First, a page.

Indian openers' double failure a blot on team's success

Last Updated: Wed, Feb 27, 2013 10:13 hrs

Just about three months ago India won the first Test of the four-match contest against England only for the visitors to take the next two on their way to winning a series in this country for the first time in 28 years. Now India have again won the opening encounter of a four-Test series against Australia but it is highly unlikely that there will be a reversal of fortunes this time.
Simply put this Aussie team cannot be compared to the side led by Alastair Cook. In fact Michael Clarke's team is the weakest Australian team to visit these shores since Kim Hughes' side in 1979. That squad was badly hit by defections to Kerry Packer's World Series Cricket and the present team is obviously badly hit by the recent retirements of Ricky Ponting and Mike Hussey and injuries to other key players. 

Their recent record in India too is against them. Of the last eight Tests they have played in this country, India have won six while two have been drawn. Also it is clear that Mahendra Singh Dhoni and his men have got their act together and are determined not to repeat the mistakes they made against England.
Clarke has got a team woefully short on experience, and in Indian conditions especially against the turning ball, they are all at sea and one cannot see much improvement in the remaining three Tests. The scores in the Chennai Test tells the story best for the contributions came largely from two players, the skipper himself and the debutant Moises Henriques. 

Shane Watson and David Warner from whom much was expected got starts but failed to get going. Phil Hughes, Ed Cowan and Matthew Wade were found wanting and their lack of skill, technique and patience does not augur well for them. The most alarming aspect is that there no adequate replacements among the reserve bench.
It is always good to play to your strengths and the Aussie think tank did the right thing in going in with three pacemen even on a surface that encouraged spinners from day one. After all great bowlers, whether pace or spin, have succeeded in India and the present squad can take encouragement from the deeds of Ray Lindwall, Alan Davidson, Graham McKenzie, Glenn McGrath and Jason Gillespie who enjoyed considerable success on Indian pitches.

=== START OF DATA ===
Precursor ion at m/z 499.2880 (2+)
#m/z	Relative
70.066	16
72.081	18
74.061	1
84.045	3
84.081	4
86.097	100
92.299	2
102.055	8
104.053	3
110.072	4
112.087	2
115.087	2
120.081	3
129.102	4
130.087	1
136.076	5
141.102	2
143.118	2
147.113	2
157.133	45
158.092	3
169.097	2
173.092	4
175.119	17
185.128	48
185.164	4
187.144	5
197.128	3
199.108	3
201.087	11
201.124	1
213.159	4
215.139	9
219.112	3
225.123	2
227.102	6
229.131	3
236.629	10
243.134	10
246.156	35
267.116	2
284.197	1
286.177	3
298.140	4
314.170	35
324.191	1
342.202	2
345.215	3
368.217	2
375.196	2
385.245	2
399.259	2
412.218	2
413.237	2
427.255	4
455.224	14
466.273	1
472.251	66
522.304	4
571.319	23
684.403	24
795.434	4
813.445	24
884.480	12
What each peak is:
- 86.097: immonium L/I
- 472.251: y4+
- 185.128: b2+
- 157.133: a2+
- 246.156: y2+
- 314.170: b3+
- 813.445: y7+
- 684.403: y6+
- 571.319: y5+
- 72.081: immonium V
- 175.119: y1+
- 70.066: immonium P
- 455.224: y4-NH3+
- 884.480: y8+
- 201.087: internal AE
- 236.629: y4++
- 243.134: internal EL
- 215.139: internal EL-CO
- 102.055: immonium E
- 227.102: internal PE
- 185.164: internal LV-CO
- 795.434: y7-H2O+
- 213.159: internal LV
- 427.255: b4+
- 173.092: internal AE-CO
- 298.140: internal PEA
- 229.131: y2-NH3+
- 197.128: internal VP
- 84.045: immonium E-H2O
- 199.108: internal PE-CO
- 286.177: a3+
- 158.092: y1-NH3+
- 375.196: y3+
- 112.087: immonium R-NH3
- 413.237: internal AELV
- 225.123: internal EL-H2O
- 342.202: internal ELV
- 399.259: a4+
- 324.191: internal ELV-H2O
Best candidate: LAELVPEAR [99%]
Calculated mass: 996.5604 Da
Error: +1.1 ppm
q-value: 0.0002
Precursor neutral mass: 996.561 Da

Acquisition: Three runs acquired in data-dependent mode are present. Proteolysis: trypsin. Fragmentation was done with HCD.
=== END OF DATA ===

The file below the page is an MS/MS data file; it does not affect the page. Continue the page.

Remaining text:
A lot has been said and written about the Aussies lacking a second spinner on the Chepauk surface but to be candid who do they have? With their leading spin bowler Nathan Lyon being treated so harshly one wonders how Steve Smith, Glenn Maxwell or Xavier Doherty would have fared. 

Smith has taken three wickets in five Tests at 73.33 apiece while Doherty's figures are even worse - three wickets in two matches at an average of 102. Maxwell is yet to play a Test while there was never any realistic chance of the 19-year-old slow left arm bowler Ashton Agar making the squad despite making a promising beginning in the two pre-Test games. Indeed he is back in Australia playing first class cricket.
There is no point in including a spin bowler just on the basis of the surface. He must be a quality spinner and there is serious lack of quality in the touring squad as far as this mode of bowling is concerned. Even the great Shane Warne was not quite successful in India picking up 34 wickets in nine Tests at 43 apiece. 

Clarke one supposes will just have to soldier along with his pace quartet and hope that will rise to the occasion. If an extra spinner is included at the expenses of a pacemen the runs could come even faster given the fact that Indian batsmen are arguably the best player of spin bowling. A cursory glance at Lyon's ragged figures in the Chennai Test will augment this view. In any case it is unlikely that the visitors will come across another pitch similar to the one at the MA Chidambaram stadium in the three remaining Tests.
Besides having to depend on his pacemen for wickets Clarke can only hope that his batsmen come good. In Warner and Watson the Aussies have two class acts, it's just that they have to deliver. Clarke himself is one of the leading batsmen in world cricket and is in rip roaring form and can be expected to score consistently. Henriques is an exciting discovery and one can say with some confidence that his performance in Chennai was not a one-off.  
For the Indians they have very little to worry. The only blot on an otherwise professional show was the double failure of the openers. They will also have to assess whether Pragyan Ojha will be a better option than Harbhajan Singh especially in his home town. But otherwise it was a performance that was highly satisfying and one that brought a lot of cheer to home fans after the disappointing show against England. 

Particularly gratifying was the batting of the middle order with everyone coming off. Ravichandran Ashwin shrugged off his mediocre showing against England and proved beyond doubt that he is the No 1 spin bowler in the land while Ravindra Jadeja made his place secure for the rest of the series. 

The skipper himself struck a purple patch with the bat and Sachin Tendulkar's return to form was timely and most welcome. It is hoped that on more responsive pitches the pacemen too will be among the wickets. All in all it could well be that happy days are here again for Indian cricket.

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